This has been out for a while, but my IFTF colleague Brad just told me about it last week. It's the $400 Juicero juicing machine. To make juice with it, you must subscribe to receive pre-masticated produce that comes in packs (priced between $7 and $10 per pack, $35 to $50 per week). The packs are marked with a QR code that the Juicero scans to make sure it is "fresh." If the pack gets "out of code" (i.e., it's produce you grew, traded, or brought elsewhere) the Juicero will reject it. It's got a built-in Wi-Fi radio, which checks the date (and monitors your use of the juicer). The machine itself seems pretty neat - it presses the juice by squeezing the fruit, but they really need to let you use your own produce.
If this appeals to you, here's a smart floss dispenser you'll probably like.
UPDATE: A spokesperson for Juicero sent me an email, asking me to make some corrections to the piece:
- Produce Packs are $5 - $8 each, not $7 - $10
-The QR code is not to ensure you don’t use your own produce, it’s there to ensure that the produce is fresh, quality and to help consumers manage their Pack subscriptions. We don’t use any preservatives or additives, just fresh, organic produce, so the QR code ensures that the produce in the Packs is within the approx. 6 day shelf life. It also help you manage your Packs by enabling the Juicero App to remind you when your Packs are about to expire. We know that no one wants to waste produce.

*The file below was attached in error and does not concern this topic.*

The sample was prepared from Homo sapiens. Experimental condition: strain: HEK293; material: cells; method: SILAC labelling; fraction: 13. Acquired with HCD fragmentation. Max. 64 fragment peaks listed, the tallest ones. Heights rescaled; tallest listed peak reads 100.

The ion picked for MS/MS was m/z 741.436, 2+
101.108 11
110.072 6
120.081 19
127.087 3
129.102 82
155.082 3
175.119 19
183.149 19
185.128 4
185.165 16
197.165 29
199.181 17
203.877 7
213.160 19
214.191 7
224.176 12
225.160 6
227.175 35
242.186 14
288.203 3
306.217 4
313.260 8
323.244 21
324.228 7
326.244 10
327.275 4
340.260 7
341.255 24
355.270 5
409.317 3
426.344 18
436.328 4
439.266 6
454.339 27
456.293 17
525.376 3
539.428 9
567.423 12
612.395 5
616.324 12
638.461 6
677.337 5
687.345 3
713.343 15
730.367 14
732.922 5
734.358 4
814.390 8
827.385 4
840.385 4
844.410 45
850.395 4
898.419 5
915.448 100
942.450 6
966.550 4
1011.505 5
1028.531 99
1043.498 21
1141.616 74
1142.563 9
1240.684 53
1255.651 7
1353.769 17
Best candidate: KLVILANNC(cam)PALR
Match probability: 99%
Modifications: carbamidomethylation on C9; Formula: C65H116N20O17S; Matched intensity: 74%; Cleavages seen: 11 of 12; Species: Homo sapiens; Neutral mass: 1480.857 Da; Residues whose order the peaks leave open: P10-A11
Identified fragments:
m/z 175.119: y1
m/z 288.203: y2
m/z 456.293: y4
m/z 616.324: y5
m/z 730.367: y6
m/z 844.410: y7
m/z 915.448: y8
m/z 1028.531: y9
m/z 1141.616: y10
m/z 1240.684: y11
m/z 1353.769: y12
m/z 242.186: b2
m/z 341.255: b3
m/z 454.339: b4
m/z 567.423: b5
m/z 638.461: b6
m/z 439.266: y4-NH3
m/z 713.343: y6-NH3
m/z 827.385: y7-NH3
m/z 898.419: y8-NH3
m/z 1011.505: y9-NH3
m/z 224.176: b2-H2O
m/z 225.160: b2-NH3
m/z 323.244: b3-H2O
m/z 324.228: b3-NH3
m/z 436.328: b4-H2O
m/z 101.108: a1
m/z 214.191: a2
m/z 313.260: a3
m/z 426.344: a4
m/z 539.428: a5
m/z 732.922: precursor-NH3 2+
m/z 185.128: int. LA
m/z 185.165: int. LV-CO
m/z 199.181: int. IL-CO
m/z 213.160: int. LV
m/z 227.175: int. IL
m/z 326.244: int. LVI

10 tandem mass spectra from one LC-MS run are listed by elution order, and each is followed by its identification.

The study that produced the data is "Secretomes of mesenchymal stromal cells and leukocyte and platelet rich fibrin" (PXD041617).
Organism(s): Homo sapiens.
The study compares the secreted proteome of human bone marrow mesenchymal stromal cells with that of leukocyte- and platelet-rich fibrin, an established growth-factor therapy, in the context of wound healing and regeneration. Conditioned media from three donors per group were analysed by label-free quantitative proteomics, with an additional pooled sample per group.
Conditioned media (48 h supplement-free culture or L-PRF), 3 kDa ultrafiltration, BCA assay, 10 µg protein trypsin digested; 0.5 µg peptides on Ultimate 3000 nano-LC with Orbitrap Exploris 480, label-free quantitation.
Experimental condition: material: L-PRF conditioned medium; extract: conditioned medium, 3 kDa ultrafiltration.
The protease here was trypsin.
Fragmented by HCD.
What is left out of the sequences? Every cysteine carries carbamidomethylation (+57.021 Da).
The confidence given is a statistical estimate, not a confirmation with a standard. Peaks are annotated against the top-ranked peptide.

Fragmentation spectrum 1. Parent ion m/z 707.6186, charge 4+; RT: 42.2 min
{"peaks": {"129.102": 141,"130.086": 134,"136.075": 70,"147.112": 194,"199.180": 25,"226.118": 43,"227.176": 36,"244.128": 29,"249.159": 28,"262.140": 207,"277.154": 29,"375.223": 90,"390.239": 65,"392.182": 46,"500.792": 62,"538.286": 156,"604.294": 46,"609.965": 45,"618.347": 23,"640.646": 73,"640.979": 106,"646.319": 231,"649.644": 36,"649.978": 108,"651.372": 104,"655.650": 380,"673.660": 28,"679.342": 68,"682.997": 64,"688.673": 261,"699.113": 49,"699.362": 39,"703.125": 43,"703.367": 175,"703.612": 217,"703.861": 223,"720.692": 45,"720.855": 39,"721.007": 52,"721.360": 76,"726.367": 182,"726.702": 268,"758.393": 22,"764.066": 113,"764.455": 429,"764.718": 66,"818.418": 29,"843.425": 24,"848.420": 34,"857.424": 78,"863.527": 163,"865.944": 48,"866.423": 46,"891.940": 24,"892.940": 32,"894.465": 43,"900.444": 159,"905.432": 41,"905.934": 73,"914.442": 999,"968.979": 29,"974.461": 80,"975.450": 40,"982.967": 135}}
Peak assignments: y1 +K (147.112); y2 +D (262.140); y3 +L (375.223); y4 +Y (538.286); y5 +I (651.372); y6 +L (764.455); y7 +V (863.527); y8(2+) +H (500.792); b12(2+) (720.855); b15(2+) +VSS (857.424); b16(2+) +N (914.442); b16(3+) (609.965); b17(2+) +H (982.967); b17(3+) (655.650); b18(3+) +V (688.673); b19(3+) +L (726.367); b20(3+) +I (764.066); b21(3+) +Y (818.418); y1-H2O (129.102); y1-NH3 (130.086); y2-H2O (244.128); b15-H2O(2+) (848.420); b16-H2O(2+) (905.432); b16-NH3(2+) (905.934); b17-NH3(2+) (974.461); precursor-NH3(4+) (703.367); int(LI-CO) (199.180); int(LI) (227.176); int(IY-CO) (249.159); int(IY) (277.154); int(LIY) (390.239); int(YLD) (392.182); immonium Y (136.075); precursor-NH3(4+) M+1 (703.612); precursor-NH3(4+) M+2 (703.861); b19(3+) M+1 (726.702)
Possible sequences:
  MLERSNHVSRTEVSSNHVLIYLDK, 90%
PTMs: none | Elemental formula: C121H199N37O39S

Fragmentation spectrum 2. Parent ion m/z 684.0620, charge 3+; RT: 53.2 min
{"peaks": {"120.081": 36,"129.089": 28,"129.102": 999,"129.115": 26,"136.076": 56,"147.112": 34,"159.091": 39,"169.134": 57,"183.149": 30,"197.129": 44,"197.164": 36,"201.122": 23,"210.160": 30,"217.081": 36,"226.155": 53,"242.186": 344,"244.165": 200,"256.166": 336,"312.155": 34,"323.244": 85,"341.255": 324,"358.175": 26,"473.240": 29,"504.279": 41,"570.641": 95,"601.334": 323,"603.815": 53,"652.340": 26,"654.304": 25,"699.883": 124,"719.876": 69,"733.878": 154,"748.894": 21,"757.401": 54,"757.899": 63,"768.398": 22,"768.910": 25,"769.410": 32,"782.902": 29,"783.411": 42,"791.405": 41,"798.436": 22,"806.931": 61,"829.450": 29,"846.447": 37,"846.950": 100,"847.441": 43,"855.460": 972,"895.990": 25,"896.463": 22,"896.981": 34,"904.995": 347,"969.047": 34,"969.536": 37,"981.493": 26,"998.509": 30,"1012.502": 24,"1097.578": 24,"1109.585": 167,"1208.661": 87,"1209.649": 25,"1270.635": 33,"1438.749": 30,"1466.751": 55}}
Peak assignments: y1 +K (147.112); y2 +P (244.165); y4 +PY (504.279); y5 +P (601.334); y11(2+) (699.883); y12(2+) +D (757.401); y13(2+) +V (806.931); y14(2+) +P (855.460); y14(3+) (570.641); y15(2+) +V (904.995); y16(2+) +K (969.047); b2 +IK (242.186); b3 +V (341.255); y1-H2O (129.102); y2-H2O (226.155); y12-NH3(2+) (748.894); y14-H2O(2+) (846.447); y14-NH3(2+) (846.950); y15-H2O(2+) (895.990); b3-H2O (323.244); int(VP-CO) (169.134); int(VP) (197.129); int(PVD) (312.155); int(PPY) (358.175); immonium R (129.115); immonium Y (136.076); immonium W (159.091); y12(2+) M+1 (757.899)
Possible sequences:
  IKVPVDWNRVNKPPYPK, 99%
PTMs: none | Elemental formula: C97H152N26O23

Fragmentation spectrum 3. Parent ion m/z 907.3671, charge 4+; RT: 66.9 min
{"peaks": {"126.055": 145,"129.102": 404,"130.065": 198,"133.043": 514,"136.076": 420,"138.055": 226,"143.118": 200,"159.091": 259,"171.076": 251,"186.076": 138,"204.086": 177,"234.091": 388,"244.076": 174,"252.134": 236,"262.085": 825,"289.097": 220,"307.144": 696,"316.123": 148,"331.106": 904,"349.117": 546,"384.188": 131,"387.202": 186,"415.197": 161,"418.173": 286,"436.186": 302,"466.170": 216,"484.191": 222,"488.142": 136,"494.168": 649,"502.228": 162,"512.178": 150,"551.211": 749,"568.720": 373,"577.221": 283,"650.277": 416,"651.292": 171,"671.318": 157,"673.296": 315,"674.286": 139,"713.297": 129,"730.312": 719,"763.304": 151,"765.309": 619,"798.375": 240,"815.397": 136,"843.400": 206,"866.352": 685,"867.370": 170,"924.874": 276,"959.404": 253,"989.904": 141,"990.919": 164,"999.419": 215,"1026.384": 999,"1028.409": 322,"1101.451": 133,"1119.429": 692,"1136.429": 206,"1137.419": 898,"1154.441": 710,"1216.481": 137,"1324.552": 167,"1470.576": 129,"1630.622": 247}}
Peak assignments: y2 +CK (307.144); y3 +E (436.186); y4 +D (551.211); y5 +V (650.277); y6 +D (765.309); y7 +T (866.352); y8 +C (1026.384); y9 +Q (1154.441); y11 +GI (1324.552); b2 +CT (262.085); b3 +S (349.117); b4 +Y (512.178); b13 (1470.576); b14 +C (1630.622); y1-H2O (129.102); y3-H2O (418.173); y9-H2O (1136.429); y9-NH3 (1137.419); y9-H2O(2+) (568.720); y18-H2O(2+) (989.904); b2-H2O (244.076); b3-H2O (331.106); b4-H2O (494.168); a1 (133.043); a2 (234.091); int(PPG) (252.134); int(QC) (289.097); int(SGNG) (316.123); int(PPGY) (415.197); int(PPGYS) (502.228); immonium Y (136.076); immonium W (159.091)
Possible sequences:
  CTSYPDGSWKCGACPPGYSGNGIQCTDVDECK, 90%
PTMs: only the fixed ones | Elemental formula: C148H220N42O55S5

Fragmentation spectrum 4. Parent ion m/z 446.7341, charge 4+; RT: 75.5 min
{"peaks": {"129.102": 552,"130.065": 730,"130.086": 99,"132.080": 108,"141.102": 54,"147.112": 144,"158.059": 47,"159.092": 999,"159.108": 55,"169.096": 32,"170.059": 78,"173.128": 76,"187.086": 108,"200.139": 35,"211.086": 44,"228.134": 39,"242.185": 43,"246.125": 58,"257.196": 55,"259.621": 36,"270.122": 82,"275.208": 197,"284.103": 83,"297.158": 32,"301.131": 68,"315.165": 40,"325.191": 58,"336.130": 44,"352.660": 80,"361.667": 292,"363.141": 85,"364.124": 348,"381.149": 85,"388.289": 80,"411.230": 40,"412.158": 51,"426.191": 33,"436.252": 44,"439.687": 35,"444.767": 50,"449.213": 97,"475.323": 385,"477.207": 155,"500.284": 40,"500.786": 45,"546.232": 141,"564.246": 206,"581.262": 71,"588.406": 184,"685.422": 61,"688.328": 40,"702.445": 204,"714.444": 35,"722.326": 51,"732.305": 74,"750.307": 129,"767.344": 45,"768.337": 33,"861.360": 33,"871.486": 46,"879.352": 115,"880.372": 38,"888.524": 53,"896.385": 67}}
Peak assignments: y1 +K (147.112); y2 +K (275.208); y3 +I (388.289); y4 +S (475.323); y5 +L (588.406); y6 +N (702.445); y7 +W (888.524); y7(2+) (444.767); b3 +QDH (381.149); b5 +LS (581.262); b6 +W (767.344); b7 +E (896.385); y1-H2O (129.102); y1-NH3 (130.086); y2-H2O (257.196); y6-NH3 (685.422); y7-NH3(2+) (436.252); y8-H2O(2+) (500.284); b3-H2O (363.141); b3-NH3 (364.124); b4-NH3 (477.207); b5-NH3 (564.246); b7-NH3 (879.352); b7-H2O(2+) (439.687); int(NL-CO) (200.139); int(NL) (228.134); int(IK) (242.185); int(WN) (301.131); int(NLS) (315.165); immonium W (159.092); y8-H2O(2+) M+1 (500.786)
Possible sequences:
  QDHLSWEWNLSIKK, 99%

-“Pre-masticated produce” would literally mean pre-chewed, which is definitely not the case. The produce inside the Packs is triple washed and finely chopped to optimize the amount of juice you can press from each Pack.
Sidewalk Labs is Google's sister company that sells "smart city" technology; its showcase partner is Toronto, my hometown, where it has made a creepy shitshow out of its freshman outing, from the mass resignations of its privacy advisors to the underhanded way it snuck in the right to take over most of the lakeshore without […]
Last week, Motherboard reported on a public record request that revealed that Amazon had struck confidential deals with local police forces to get them to promote the company's Internet of Things "Ring" doorbells, and the accompanying "Neighbors" app that produces a kind of private surveillance mesh overlooking nearby public spaces -- under the terms of […]
After Bloomberg revealed that Amazon secretly sent recordings from Alexa to subcontractors all over the world in order to improve its speech-recognition systems, a whistleblower leaked recordings from Google Home to investigative reporters from VRT, revealing that Google, too, was sending audio clips from its voice assistant technology to pieceworkers through the Crowdsource app.
Still using elbow grease to clean the sinks, tubs and other grimy surfaces around your house? Save your elbows, and some time. If you’ve got a power drill, the RevoClean® 4-in-1 Drill Brush Cleaning Kit will instantly turn it into a professional scrubber that can tackle any stain on any surface. Attach the 4″ nylon […]
Need data storage? Join the club. It may still seem like the wild west out there, and for many companies, it’s a tough choice between security and accessibility. Luckily, there’s a platform that gives you a lot of both: Polar Backup Cloud Storage. Whether you’re a busy private citizen or managing valuable company data, Polar […]
There are a lot of different language apps out there because nobody learns anything the same exact way – especially not something as complex as a new language. For some people, the best way is to dive in and start talking, but that’s easier said than done if you’re not around those natives you aspire […]